To celebrate the birthday of William Shakespeare, City and Westminster Archives and Libraries invites you to join Pimlico Library’s top Shakespeare enthusiast, Steven, who presents an online talk about Shakespeare and his theatre world.
Steven will be virtually discussing why Shakespeare was so pivotal to the world of playwrighting and theatre. Spanning a wild history from Ancient Greece to the 1700s, we will look at the lesser known period of plays that preceded Elizabethan theatre and how they evolved and grew to create the environment that Shakespeare thrived in.
Covering what is considered one Shakespeare’s greatest plays, HAMLET, we will paint Shakespeare in the context of the intriguing world he wrote in.
The online talk is presented on Saturday, 24 April 2021 at 7:00pm and lasts one hour. A 20 minute Q&A session will take place shortly after Steven’s talk. The talk is free but you must register, which you can do below.
This Thursday, 15th April at 7.30pm UK time, The British Music Hall Society presents a talk by Dr. William Rough, entitled “The paintings of Walter Richard Sickert, c.1888-c.1895”. Online
‘Tawdry, vulgar and the sentiment of the lowest music hall’ In the late 19th century, the painter Walter Richard Sickert captured the music halls of London in a series of canvases.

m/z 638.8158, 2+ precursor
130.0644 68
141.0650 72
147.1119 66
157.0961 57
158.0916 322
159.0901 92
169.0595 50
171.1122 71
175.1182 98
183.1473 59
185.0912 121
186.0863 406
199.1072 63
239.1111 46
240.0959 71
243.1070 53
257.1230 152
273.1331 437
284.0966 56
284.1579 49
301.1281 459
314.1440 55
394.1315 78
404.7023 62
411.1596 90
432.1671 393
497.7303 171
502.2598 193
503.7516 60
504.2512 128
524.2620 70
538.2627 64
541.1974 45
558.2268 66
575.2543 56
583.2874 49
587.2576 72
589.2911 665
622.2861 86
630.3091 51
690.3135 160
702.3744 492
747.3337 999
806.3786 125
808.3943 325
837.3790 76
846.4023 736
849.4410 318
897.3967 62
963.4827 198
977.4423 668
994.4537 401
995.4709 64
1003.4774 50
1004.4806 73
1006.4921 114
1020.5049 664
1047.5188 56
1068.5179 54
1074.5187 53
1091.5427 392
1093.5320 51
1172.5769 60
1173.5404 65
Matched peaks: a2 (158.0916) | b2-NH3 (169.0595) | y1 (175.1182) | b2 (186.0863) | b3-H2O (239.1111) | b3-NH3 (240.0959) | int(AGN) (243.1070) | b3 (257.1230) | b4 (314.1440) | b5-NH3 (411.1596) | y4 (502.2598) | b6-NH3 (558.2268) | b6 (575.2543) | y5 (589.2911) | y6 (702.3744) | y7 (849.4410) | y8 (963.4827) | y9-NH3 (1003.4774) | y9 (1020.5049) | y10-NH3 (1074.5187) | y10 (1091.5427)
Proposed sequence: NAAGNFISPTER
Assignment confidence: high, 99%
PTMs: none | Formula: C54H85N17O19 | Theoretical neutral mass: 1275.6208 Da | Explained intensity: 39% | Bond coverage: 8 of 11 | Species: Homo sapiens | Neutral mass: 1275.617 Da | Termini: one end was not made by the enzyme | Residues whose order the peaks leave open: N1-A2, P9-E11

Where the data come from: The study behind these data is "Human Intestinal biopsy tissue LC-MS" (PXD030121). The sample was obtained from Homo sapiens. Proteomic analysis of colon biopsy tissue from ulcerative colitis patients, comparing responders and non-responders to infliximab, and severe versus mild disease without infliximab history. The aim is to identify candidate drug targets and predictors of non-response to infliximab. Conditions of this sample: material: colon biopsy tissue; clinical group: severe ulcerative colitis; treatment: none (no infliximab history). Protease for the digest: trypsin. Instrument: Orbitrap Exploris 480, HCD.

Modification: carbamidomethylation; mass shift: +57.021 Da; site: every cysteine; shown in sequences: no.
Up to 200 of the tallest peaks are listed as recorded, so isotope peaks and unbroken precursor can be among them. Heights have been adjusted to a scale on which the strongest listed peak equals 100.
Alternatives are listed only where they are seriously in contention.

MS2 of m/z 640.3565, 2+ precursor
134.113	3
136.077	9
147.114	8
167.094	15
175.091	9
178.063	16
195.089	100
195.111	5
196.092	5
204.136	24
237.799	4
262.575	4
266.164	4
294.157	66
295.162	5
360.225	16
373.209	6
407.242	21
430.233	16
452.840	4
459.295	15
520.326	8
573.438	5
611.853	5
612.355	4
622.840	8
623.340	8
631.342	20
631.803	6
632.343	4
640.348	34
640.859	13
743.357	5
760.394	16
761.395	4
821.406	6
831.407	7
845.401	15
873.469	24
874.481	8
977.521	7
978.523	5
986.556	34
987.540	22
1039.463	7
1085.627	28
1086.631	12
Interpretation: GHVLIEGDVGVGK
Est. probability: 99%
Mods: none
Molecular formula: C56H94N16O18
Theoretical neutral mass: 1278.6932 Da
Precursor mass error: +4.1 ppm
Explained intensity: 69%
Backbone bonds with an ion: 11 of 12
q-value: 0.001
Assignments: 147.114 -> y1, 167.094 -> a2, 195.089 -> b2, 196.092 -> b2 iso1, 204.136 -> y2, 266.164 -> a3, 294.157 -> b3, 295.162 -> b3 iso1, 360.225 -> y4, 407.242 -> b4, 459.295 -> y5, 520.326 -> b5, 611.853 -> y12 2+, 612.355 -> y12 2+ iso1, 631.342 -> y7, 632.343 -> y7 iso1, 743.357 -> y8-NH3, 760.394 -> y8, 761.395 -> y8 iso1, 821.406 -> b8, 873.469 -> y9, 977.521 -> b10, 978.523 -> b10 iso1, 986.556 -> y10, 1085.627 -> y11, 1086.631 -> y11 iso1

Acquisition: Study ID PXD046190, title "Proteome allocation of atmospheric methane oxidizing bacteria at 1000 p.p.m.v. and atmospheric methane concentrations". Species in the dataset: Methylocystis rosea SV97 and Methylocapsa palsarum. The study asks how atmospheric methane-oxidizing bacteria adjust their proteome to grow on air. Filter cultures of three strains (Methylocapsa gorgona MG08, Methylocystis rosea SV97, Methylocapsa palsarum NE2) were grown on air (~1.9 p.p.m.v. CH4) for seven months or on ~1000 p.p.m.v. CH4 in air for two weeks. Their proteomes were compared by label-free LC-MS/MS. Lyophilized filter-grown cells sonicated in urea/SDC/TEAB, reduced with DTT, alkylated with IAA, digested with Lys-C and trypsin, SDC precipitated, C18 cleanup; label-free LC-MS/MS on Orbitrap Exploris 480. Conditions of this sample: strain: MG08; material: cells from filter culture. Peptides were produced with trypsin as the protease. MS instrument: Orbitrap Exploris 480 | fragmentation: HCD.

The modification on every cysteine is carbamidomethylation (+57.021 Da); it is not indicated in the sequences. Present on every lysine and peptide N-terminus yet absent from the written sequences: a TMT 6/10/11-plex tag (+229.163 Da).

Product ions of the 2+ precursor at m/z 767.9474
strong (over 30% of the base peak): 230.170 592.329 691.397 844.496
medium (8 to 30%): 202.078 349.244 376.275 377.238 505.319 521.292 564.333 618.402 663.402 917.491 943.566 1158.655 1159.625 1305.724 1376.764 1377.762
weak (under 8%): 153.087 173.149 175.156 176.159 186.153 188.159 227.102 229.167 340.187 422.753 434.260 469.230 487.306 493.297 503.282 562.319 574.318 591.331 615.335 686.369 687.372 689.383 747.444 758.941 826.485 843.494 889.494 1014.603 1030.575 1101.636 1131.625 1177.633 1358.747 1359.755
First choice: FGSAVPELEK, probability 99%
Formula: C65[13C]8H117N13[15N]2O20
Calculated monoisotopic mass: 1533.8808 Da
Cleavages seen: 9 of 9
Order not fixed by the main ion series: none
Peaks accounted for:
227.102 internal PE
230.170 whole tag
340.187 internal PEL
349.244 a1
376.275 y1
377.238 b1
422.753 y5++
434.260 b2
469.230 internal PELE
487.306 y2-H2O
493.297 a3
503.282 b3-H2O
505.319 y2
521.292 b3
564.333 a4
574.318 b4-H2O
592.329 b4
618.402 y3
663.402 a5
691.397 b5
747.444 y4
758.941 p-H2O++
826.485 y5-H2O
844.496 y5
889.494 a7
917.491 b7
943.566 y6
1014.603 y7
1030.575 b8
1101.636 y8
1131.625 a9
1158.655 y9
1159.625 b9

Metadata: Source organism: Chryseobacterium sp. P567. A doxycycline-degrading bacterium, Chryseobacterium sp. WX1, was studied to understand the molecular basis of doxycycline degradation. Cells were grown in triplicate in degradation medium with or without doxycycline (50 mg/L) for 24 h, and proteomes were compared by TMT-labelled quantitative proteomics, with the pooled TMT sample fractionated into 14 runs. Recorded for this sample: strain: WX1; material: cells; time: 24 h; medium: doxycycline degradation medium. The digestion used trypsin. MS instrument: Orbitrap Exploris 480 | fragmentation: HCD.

His depiction of the architecture, audiences, and performers of a selection of London halls, including the Old Bedford, Gatti’s and the Marylebone, bring a unique insight into the ‘magic and poetry’ of the London halls.
Having previously trained and been employed as an actor, Sickert had an affinity with performers and theatres, which he brought to his paintings. His music hall paintings were, however, not universally liked and attracted much criticism during this period.
This talk will explore a selection of Sickert’s paintings discussing the world he depicts, and the criticism his paintings and subject matter attracted.
Sickert was born in Munich to parents of Danish origin but British nationality. He settled in London with his parents in 1868. Sickert initially trained as an actor but in 1881 he began studying at the Slade School of Fine Art, London. He was a pupil of Whistler and also worked with Degas in Paris two years later. Degas influenced Sickert’s use of informal compositions and subject matter, particularly his fondness for theatre scenes. He died in 1942
Tickets cost £5 for non-members and £3 for members. LOG IN DETAILS ARE E-MAILED ON THE DAY OF THE TALK. Limited numbers of tickets are available at time of writing and can be boughthere